Characterizing measles transmission in India: a dynamic modeling study using verbal autopsy data.


Verguet, S; Jones, EO; Johri, M; Morris, SK; Suraweera, W; Gauvreau, CL; Jha, P; Jit, M; (2017) Characterizing measles transmission in India: a dynamic modeling study using verbal autopsy data. BMC Med, 15 (1). p. 151. ISSN 1741-7015 DOI: 10.1186/s12916-017-0908-3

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Abstract

Decreasing trends in measles mortality have been reported in recent years. However, such estimates of measles mortality have depended heavily on assumed regional measles case fatality risks (CFRs) and made little use of mortality data from low- and middle-income countries in general and India, the country with the highest measles burden globally, in particular. We constructed a dynamic model of measles transmission in India with parameters that were empirically inferred using spectral analysis from a time series of measles mortality extracted from the Million Death Study, an ongoing longitudinal study recording deaths across 2.4 million Indian households and attributing causes of death using verbal autopsy. The model was then used to estimate the measles CFR, the number of measles deaths, and the impact of vaccination in 2000-2015 among under-five children in India and in the states of Bihar and Uttar Pradesh (UP), two states with large populations and the highest numbers of measles deaths in India. We obtained the following estimated CFRs among under-five children for the year 2005: 0.63% (95% confidence interval (CI): 0.40-1.00%) for India as a whole, 0.62% (0.38-1.00%) for Bihar, and 1.19% (0.80-1.75%) for UP. During 2000-2015, we estimated that 607,000 (95% CI: 383,000-958,000) under-five deaths attributed to measles occurred in India as a whole. If no routine vaccination or supplemental immunization activities had occurred from 2000 to 2015, an additional 1.6 (1.0-2.6) million deaths for under-five children would have occurred across India. We developed a data- and model-driven estimation of the historical measles dynamics, CFR, and vaccination impact in India, extracting the periodicity of epidemics using spectral and coherence analysis, which allowed us to infer key parameters driving measles transmission dynamics and mortality.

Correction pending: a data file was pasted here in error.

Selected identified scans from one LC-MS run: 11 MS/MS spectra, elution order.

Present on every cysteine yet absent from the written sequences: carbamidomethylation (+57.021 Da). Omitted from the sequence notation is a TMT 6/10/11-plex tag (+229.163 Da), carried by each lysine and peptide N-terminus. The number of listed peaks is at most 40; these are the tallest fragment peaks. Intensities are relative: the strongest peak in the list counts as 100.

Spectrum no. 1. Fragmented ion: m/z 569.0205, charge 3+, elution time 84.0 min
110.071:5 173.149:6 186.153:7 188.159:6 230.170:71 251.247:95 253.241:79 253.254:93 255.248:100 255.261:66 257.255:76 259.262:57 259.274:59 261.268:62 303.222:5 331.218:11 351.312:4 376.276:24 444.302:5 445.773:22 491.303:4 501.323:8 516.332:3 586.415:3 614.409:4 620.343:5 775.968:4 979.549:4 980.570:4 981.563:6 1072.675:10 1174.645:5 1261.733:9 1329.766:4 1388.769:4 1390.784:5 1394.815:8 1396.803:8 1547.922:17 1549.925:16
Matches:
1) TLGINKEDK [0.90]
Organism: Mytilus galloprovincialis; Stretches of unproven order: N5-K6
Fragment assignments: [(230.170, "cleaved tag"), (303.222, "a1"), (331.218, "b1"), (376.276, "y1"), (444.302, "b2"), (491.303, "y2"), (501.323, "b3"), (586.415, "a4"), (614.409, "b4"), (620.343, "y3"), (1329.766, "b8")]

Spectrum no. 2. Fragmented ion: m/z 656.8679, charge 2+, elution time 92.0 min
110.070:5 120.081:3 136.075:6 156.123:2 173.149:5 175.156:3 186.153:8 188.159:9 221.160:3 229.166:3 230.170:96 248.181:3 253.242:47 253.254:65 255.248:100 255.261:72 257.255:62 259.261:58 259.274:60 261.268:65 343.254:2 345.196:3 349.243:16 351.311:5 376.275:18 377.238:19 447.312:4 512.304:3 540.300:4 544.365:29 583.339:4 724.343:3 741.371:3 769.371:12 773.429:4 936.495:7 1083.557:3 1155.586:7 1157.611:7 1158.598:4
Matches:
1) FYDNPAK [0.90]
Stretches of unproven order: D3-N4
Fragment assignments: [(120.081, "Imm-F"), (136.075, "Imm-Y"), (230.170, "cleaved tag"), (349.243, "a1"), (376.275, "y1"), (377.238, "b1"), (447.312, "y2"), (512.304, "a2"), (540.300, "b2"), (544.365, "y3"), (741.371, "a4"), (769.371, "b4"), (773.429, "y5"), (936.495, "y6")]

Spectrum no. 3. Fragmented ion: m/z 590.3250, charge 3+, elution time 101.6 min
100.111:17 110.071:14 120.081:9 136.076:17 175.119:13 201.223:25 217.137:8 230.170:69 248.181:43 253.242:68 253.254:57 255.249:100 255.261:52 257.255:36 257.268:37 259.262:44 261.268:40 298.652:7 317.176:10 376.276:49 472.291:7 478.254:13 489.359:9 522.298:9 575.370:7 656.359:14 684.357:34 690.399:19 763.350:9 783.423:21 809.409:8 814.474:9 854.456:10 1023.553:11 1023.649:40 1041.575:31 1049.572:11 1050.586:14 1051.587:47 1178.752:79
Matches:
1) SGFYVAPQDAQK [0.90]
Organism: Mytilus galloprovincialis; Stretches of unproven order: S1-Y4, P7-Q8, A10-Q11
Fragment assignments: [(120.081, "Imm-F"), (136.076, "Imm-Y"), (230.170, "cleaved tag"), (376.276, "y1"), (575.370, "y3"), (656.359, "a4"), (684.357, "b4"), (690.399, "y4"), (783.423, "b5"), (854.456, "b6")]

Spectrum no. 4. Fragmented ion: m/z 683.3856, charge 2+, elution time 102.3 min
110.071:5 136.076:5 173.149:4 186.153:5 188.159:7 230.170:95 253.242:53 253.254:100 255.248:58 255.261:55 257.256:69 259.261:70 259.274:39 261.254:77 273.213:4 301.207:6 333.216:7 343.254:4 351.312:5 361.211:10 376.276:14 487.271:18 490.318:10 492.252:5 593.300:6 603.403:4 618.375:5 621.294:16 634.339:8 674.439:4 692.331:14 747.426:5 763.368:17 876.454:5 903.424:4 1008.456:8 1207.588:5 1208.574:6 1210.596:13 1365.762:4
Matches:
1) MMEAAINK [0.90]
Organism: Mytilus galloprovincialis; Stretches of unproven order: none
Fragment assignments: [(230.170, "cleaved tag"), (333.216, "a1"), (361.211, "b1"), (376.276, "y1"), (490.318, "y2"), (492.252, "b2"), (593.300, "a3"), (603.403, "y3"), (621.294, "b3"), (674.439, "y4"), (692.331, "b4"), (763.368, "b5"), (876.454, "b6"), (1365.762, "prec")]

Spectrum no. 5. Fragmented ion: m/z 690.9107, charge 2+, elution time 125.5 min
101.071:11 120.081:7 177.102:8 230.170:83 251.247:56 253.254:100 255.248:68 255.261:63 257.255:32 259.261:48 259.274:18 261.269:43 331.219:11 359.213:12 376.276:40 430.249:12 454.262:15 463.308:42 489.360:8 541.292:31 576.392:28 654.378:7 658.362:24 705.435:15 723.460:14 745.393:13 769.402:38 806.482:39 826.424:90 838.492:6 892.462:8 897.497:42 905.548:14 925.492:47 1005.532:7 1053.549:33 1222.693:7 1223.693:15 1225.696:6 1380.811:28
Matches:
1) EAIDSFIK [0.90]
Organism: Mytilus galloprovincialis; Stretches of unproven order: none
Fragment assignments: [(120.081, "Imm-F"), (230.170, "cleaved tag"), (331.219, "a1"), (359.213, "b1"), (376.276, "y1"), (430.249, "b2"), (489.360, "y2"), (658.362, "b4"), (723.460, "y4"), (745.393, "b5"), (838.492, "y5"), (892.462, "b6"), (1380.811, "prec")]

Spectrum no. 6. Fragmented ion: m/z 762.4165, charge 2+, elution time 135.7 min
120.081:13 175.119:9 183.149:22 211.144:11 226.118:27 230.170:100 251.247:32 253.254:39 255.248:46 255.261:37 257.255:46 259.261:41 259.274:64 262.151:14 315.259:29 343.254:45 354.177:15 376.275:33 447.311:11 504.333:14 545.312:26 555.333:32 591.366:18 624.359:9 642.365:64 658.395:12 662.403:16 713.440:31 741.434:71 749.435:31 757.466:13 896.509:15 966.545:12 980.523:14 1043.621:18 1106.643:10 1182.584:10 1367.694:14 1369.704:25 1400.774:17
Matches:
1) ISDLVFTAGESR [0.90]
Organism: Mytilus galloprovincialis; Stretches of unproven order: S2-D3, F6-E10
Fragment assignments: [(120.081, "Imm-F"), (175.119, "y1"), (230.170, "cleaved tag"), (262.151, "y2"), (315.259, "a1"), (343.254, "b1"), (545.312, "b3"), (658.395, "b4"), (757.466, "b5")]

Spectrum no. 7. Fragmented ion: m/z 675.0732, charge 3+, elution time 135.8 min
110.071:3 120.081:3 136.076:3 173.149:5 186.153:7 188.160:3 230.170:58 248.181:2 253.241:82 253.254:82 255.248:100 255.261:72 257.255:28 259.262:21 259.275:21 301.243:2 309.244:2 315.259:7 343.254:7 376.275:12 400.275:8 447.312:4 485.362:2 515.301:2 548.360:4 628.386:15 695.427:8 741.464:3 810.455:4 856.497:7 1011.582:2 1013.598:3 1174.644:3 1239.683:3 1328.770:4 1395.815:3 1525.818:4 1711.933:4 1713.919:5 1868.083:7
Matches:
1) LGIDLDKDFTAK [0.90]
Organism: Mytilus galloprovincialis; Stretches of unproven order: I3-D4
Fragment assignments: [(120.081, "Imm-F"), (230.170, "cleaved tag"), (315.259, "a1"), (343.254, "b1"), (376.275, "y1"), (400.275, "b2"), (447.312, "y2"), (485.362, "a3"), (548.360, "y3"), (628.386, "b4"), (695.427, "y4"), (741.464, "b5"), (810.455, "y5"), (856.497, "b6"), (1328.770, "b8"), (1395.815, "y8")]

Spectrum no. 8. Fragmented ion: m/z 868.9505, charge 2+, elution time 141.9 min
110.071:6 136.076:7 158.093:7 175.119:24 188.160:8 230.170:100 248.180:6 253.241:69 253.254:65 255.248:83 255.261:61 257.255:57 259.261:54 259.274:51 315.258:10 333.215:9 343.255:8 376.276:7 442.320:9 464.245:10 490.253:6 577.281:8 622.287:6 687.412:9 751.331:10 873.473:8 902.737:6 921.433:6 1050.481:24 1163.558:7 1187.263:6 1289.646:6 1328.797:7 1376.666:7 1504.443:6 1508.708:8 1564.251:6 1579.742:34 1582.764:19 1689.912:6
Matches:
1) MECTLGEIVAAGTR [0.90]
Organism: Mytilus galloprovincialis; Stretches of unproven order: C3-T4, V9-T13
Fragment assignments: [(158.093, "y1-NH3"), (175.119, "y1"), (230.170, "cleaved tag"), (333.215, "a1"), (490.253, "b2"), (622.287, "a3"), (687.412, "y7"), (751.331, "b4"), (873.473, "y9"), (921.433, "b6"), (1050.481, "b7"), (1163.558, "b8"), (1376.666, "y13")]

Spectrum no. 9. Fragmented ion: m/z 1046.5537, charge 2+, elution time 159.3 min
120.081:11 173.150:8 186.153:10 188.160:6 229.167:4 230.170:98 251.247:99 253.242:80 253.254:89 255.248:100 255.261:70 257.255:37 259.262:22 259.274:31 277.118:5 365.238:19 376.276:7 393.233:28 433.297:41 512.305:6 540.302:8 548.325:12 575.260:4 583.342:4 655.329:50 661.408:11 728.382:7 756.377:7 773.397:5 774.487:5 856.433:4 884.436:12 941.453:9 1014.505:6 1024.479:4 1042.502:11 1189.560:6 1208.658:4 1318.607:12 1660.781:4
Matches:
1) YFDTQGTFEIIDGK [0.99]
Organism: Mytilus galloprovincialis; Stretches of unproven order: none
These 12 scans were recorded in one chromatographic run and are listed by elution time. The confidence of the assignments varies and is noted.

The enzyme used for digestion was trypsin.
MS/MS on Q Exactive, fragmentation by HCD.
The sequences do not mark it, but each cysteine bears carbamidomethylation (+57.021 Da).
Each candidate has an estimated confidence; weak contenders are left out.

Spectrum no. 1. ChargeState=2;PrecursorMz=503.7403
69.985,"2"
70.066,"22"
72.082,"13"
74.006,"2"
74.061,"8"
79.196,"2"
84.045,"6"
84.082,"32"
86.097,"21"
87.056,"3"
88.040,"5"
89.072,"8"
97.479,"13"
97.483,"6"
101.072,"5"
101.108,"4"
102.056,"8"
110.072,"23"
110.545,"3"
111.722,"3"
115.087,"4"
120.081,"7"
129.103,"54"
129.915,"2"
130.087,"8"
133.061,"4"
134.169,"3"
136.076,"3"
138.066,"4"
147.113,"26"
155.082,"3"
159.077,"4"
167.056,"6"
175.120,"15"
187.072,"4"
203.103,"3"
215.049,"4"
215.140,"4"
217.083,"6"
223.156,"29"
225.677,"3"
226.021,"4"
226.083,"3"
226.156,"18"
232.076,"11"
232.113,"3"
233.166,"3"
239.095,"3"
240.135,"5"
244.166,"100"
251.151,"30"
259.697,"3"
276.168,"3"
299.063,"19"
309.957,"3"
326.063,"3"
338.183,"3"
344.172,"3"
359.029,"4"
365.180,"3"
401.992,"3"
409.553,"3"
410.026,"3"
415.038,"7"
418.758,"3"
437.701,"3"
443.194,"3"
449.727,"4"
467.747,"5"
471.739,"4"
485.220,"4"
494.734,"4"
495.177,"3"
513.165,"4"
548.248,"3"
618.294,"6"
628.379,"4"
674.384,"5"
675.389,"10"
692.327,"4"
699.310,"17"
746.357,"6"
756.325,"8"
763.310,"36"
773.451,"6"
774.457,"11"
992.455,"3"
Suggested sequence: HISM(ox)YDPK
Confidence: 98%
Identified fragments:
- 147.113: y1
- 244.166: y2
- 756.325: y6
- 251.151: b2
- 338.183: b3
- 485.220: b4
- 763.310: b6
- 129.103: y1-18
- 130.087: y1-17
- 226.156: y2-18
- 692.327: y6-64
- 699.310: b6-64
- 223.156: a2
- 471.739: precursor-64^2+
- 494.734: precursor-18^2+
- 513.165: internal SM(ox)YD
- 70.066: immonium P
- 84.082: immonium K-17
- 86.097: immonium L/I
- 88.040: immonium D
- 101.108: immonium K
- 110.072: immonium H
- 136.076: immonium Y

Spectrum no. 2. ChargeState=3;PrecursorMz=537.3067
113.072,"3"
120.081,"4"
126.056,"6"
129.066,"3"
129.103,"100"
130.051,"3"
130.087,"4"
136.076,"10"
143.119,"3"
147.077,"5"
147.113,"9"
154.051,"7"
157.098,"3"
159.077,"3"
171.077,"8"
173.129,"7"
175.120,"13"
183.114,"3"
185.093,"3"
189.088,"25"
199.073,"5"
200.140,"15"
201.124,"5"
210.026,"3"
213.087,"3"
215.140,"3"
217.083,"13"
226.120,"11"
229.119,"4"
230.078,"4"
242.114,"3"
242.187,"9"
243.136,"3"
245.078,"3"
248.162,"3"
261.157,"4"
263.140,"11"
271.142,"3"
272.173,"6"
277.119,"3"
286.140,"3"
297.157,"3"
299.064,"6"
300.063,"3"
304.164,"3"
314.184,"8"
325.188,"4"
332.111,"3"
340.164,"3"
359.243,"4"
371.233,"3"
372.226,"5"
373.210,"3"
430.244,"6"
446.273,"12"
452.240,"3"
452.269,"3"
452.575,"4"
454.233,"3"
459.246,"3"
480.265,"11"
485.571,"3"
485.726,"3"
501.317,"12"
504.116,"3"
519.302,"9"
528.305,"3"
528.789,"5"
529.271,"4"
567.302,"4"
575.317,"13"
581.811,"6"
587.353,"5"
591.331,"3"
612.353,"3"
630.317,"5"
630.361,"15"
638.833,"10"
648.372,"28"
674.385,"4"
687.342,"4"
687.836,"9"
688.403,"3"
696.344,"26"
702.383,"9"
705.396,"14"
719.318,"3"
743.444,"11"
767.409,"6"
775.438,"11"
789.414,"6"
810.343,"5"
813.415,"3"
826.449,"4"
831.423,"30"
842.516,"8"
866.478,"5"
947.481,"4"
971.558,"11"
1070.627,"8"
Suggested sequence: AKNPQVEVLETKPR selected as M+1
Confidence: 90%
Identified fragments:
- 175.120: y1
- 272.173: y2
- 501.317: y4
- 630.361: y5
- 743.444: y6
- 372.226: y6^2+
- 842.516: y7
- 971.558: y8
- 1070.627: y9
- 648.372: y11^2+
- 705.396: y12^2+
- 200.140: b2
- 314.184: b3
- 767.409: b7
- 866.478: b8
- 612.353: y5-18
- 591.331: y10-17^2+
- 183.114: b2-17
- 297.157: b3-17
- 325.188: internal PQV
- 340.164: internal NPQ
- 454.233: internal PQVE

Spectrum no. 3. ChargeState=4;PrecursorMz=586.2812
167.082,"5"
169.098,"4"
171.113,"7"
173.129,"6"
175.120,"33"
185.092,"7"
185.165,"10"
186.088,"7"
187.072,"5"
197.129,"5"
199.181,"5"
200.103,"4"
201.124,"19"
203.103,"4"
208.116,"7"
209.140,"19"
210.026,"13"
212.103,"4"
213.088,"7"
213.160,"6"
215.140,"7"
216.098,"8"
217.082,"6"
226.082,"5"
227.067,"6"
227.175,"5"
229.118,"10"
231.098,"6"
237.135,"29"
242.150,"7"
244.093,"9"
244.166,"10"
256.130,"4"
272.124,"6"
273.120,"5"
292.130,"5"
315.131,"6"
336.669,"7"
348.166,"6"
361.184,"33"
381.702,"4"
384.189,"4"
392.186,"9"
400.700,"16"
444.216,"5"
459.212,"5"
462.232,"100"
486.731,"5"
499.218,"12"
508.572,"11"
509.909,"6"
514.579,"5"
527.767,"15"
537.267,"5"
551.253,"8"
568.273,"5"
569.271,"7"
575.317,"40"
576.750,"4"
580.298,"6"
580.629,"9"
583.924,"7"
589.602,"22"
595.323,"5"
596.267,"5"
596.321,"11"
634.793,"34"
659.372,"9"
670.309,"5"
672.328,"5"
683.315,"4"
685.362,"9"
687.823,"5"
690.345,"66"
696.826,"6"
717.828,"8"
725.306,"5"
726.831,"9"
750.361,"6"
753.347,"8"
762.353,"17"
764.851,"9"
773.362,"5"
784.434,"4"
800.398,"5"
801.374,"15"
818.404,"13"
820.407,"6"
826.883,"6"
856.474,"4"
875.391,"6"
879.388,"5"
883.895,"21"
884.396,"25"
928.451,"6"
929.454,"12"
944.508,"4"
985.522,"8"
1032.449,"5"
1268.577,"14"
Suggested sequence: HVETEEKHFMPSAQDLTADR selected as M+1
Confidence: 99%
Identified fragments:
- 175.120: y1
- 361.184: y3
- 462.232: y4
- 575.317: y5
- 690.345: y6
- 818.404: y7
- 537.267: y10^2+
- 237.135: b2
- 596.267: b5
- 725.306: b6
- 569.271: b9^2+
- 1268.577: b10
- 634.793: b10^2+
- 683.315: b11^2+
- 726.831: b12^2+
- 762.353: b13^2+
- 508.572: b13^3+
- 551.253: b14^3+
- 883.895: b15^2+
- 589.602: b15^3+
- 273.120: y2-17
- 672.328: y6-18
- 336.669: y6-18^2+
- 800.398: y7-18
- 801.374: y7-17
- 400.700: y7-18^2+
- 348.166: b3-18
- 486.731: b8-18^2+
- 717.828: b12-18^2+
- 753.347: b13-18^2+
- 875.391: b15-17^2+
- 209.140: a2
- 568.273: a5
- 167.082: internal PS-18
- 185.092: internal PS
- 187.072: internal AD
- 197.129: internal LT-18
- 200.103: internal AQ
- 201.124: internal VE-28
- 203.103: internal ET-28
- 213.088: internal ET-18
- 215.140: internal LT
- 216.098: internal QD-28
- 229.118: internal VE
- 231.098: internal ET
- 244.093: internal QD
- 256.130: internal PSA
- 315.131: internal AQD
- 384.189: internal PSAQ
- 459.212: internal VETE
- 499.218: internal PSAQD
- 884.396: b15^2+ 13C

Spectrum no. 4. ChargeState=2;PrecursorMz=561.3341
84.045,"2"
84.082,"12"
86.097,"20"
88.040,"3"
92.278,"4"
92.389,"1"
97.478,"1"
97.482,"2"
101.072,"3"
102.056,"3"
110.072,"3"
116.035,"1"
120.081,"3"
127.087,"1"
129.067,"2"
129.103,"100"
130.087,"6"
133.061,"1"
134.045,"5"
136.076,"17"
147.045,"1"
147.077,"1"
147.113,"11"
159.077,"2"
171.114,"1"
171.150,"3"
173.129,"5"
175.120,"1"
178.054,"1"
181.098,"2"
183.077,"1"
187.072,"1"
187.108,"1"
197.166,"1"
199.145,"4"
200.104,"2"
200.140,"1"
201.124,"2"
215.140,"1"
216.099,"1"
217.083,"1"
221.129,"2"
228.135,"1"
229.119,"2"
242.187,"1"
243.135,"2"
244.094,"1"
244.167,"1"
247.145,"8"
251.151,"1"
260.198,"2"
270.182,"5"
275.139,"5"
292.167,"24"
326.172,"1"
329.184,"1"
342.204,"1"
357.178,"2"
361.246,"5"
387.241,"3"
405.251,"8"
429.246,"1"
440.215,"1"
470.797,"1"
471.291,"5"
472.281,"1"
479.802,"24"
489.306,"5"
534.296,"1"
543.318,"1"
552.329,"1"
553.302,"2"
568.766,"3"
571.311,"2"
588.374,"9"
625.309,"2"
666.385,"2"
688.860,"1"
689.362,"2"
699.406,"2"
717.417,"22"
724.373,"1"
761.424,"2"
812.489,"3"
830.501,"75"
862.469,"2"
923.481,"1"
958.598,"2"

Item Type: Article
Faculty and Department: Faculty of Epidemiology and Population Health > Dept of Infectious Disease Epidemiology
PubMed ID: 28793891
Web of Science ID: 407244500001
URI: http://researchonline.lshtm.ac.uk/id/eprint/4224359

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